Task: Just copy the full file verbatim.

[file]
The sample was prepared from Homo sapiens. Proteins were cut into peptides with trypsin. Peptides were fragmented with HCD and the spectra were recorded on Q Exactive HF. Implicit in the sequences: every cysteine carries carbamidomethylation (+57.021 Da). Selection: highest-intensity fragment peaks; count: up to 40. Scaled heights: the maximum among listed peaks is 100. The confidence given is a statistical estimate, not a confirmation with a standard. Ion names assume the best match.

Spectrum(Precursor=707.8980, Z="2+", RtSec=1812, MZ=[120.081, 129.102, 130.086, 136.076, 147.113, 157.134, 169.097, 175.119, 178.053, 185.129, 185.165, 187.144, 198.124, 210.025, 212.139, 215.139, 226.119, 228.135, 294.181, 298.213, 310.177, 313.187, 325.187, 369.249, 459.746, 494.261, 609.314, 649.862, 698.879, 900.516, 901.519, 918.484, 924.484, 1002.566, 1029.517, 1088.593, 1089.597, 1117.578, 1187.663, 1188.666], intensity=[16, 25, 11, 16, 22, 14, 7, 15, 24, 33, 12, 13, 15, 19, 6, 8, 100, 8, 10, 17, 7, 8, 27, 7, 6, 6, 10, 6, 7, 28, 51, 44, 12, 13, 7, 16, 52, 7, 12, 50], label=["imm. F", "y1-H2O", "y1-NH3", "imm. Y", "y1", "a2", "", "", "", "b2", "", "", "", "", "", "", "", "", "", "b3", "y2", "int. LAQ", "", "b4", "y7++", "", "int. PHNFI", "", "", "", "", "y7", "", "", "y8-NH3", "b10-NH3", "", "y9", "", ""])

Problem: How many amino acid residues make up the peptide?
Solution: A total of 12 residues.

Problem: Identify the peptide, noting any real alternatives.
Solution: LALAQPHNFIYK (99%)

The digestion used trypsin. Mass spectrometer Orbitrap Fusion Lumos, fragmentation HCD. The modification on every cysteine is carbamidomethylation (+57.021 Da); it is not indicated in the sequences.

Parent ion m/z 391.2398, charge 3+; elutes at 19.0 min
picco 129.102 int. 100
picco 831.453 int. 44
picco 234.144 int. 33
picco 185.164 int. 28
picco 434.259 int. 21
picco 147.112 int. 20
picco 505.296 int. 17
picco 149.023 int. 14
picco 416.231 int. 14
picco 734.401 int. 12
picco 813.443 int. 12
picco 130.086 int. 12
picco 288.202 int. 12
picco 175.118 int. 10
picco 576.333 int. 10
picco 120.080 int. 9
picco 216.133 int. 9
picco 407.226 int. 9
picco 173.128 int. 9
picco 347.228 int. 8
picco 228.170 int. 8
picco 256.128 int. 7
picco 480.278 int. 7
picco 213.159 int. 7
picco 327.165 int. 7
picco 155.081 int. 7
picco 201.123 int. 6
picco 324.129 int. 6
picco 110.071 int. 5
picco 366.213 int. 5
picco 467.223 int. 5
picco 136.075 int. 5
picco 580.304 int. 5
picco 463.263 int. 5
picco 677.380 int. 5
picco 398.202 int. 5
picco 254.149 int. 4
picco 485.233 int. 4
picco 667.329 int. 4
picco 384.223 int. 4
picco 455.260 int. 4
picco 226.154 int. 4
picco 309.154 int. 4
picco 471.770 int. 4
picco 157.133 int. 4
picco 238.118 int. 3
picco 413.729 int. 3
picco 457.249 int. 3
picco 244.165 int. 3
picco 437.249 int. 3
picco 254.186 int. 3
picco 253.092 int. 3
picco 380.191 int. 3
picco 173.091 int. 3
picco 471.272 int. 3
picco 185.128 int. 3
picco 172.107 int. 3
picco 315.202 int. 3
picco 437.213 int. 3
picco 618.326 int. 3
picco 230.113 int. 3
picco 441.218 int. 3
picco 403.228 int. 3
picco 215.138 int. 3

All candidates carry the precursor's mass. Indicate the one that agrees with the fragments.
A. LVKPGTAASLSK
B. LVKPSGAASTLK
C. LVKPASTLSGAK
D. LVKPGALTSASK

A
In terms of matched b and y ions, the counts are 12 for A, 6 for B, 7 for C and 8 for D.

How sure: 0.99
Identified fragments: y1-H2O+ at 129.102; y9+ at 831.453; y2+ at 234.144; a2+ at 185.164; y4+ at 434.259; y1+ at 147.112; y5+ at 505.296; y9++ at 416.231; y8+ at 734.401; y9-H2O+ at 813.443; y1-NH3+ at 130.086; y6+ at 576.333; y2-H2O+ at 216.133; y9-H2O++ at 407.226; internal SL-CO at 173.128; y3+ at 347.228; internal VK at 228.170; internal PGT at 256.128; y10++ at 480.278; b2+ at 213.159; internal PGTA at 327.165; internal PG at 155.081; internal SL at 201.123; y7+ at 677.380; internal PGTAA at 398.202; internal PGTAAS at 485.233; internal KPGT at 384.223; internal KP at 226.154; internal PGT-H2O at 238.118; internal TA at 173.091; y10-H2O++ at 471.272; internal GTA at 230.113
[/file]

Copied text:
The sample was prepared from Homo sapiens. Proteins were cut into peptides with trypsin. Peptides were fragmented with HCD and the spectra were recorded on Q Exactive HF. Implicit in the sequences: every cysteine carries carbamidomethylation (+57.021 Da). Selection: highest-intensity fragment peaks; count: up to 40. Scaled heights: the maximum among listed peaks is 100. The confidence given is a statistical estimate, not a confirmation with a standard. Ion names assume the best match.

Spectrum(Precursor=707.8980, Z="2+", RtSec=1812, MZ=[120.081, 129.102, 130.086, 136.076, 147.113, 157.134, 169.097, 175.119, 178.053, 185.129, 185.165, 187.144, 198.124, 210.025, 212.139, 215.139, 226.119, 228.135, 294.181, 298.213, 310.177, 313.187, 325.187, 369.249, 459.746, 494.261, 609.314, 649.862, 698.879, 900.516, 901.519, 918.484, 924.484, 1002.566, 1029.517, 1088.593, 1089.597, 1117.578, 1187.663, 1188.666], intensity=[16, 25, 11, 16, 22, 14, 7, 15, 24, 33, 12, 13, 15, 19, 6, 8, 100, 8, 10, 17, 7, 8, 27, 7, 6, 6, 10, 6, 7, 28, 51, 44, 12, 13, 7, 16, 52, 7, 12, 50], label=["imm. F", "y1-H2O", "y1-NH3", "imm. Y", "y1", "a2", "", "", "", "b2", "", "", "", "", "", "", "", "", "", "b3", "y2", "int. LAQ", "", "b4", "y7++", "", "int. PHNFI", "", "", "", "", "y7", "", "", "y8-NH3", "b10-NH3", "", "y9", "", ""])

Problem: How many amino acid residues make up the peptide?
Solution: A total of 12 residues.

Problem: Identify the peptide, noting any real alternatives.
Solution: LALAQPHNFIYK (99%)

The digestion used trypsin. Mass spectrometer Orbitrap Fusion Lumos, fragmentation HCD. The modification on every cysteine is carbamidomethylation (+57.021 Da); it is not indicated in the sequences.

Parent ion m/z 391.2398, charge 3+; elutes at 19.0 min
picco 129.102 int. 100
picco 831.453 int. 44
picco 234.144 int. 33
picco 185.164 int. 28
picco 434.259 int. 21
picco 147.112 int. 20
picco 505.296 int. 17
picco 149.023 int. 14
picco 416.231 int. 14
picco 734.401 int. 12
picco 813.443 int. 12
picco 130.086 int. 12
picco 288.202 int. 12
picco 175.118 int. 10
picco 576.333 int. 10
picco 120.080 int. 9
picco 216.133 int. 9
picco 407.226 int. 9
picco 173.128 int. 9
picco 347.228 int. 8
picco 228.170 int. 8
picco 256.128 int. 7
picco 480.278 int. 7
picco 213.159 int. 7
picco 327.165 int. 7
picco 155.081 int. 7
picco 201.123 int. 6
picco 324.129 int. 6
picco 110.071 int. 5
picco 366.213 int. 5
picco 467.223 int. 5
picco 136.075 int. 5
picco 580.304 int. 5
picco 463.263 int. 5
picco 677.380 int. 5
picco 398.202 int. 5
picco 254.149 int. 4
picco 485.233 int. 4
picco 667.329 int. 4
picco 384.223 int. 4
picco 455.260 int. 4
picco 226.154 int. 4
picco 309.154 int. 4
picco 471.770 int. 4
picco 157.133 int. 4
picco 238.118 int. 3
picco 413.729 int. 3
picco 457.249 int. 3
picco 244.165 int. 3
picco 437.249 int. 3
picco 254.186 int. 3
picco 253.092 int. 3
picco 380.191 int. 3
picco 173.091 int. 3
picco 471.272 int. 3
picco 185.128 int. 3
picco 172.107 int. 3
picco 315.202 int. 3
picco 437.213 int. 3
picco 618.326 int. 3
picco 230.113 int. 3
picco 441.218 int. 3
picco 403.228 int. 3
picco 215.138 int. 3

All candidates carry the precursor's mass. Indicate the one that agrees with the fragments.
A. LVKPGTAASLSK
B. LVKPSGAASTLK
C. LVKPASTLSGAK
D. LVKPGALTSASK

A
In terms of matched b and y ions, the counts are 12 for A, 6 for B, 7 for C and 8 for D.

How sure: 0.99
Identified fragments: y1-H2O+ at 129.102; y9+ at 831.453; y2+ at 234.144; a2+ at 185.164; y4+ at 434.259; y1+ at 147.112; y5+ at 505.296; y9++ at 416.231; y8+ at 734.401; y9-H2O+ at 813.443; y1-NH3+ at 130.086; y6+ at 576.333; y2-H2O+ at 216.133; y9-H2O++ at 407.226; internal SL-CO at 173.128; y3+ at 347.228; internal VK at 228.170; internal PGT at 256.128; y10++ at 480.278; b2+ at 213.159; internal PGTA at 327.165; internal PG at 155.081; internal SL at 201.123; y7+ at 677.380; internal PGTAA at 398.202; internal PGTAAS at 485.233; internal KPGT at 384.223; internal KP at 226.154; internal PGT-H2O at 238.118; internal TA at 173.091; y10-H2O++ at 471.272; internal GTA at 230.113